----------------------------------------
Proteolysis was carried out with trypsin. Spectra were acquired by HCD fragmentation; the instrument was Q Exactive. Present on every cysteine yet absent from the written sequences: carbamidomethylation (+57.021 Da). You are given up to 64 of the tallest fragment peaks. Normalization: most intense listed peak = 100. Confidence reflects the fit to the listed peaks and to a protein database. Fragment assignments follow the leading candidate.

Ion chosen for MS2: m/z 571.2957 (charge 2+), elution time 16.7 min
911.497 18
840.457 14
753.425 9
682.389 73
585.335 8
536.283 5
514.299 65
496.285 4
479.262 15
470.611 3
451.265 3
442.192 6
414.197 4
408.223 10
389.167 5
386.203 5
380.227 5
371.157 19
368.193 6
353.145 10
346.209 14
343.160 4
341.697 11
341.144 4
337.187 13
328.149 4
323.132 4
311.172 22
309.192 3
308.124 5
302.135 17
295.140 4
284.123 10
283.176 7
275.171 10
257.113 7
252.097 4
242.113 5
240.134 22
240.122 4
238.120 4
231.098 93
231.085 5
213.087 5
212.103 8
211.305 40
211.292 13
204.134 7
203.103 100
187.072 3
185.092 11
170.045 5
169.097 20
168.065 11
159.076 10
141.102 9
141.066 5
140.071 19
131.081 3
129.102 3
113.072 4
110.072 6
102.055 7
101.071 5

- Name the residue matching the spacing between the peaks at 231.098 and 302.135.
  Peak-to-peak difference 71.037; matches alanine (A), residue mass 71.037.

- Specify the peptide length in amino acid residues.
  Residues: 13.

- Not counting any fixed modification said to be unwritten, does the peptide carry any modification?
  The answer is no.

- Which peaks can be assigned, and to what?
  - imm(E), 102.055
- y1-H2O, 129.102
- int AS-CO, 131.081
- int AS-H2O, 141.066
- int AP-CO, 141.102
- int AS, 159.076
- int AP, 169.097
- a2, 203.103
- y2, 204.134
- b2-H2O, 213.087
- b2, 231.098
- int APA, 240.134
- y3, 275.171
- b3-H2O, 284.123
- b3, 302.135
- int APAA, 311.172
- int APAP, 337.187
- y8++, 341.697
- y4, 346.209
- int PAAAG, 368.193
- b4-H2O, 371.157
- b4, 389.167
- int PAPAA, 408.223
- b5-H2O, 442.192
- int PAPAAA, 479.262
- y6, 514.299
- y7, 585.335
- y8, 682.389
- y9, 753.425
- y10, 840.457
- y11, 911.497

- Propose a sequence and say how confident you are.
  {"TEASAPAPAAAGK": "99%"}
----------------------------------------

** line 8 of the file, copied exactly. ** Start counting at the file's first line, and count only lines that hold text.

536.283 5